Staff Publications

Staff Publications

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    'Staff publications' is the digital repository of Wageningen University & Research

    'Staff publications' contains references to publications authored by Wageningen University staff from 1976 onward.

    Publications authored by the staff of the Research Institutes are available from 1995 onwards.

    Full text documents are added when available. The database is updated daily and currently holds about 240,000 items, of which 72,000 in open access.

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Record number 430783
Title Breeding Cut Roses for Better Keeping Quality: First Steps
Author(s) Fanourakis, D.; Carvalho, D.R.A.; Gitonga, V.W.; Heusden, A.W. van; Almeida, D.P.F.; Heuvelink, E.; Carvalho, S.M.P.
Source In: Proceedings of the XXVIIIth International Horticultural Congress on Science and Horticulture for People (IHC2010), Lisbon, Portugal. - ISHS - ISBN 9789066055254 - p. 875 - 882.
Event International Symposium on Advances in Ornamentals, Landscape and Urban Horticulture, Lisbon, Portugal, 2010-08-22/2010-08-27
Department(s) Horticultural Supply Chains
Laboratory of Plant Breeding
PE&RC
Publication type Contribution in proceedings
Publication year 2012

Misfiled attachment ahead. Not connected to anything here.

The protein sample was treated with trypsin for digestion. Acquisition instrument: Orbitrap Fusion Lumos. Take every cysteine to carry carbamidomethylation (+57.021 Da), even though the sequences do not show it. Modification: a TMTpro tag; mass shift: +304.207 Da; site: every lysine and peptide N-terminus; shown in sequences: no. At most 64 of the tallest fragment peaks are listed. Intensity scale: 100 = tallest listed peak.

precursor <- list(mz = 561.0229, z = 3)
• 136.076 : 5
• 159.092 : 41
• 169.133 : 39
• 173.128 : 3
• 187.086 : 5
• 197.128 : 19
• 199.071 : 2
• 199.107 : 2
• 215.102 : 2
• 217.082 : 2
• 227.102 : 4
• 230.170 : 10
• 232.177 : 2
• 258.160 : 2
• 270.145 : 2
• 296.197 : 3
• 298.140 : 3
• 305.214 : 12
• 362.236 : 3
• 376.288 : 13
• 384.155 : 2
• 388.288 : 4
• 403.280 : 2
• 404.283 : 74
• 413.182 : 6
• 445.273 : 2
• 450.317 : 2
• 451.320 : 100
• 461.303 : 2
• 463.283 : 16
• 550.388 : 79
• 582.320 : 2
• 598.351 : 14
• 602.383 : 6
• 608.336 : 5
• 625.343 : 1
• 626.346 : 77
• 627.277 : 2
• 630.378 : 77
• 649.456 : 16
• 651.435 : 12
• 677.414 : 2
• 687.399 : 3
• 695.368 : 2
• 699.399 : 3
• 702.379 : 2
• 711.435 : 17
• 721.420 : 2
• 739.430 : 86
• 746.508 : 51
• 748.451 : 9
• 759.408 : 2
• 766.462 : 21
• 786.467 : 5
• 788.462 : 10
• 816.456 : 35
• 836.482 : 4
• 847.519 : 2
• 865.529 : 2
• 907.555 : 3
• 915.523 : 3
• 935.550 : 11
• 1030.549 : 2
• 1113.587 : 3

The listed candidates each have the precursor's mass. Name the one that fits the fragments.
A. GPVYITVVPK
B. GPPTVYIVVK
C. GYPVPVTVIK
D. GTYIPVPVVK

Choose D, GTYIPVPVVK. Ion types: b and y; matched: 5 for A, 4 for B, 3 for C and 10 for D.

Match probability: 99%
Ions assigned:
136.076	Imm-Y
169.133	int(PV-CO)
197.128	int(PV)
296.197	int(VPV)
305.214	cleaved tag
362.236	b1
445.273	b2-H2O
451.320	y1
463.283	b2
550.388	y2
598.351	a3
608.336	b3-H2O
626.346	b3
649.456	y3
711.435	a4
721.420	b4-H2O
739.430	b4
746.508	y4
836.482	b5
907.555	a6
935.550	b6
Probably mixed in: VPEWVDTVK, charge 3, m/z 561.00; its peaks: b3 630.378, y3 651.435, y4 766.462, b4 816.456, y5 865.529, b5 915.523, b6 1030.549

Abstract Water stress is one of the most common postharvest quality problems, resulting in shorter vase life of cut flowers. Since vase life is a key factor for the consumers’ satisfaction, breeding for better control of water loss is an important goal. In this study, we evaluated the stomatal responses to leaflet desiccation in a subset of a segregating tetraploid cut rose population (60 genotypes) grown at high relative air humidity (RH = 85%). Additionally, the vase life was determined in six contrasting genotypes in their stomatal responsiveness. The population screening revealed extreme differences among genotypes, i.e., the relative water content (RWC) after 4 h of leaflet desiccation ranged between 7 and 62% (20 and 51% the RWCs for the two parents). Genotypes with low stomatal responsiveness to desiccation had an average vase life of 8 days, and in two out of three genotypes the flower did not open. These effects are related to high postharvest water loss rates. On the other hand, genotypes with high stomatal responsiveness lasted longer (10-21 days), their flower reached the maximum opening stage, and they showed a lower postharvest water loss. It is concluded that there is a large variation in the stomatal hydrosensitivity, which increases the possibilities for breeding for cultivars with longer vase life (better control of water loss). The selection of genotypes with high stomatal responsiveness, after cultivation at high RH, considerably increases the degree of certainty that the cut flower will last a minimum length of time, and will have an unhampered flower opening.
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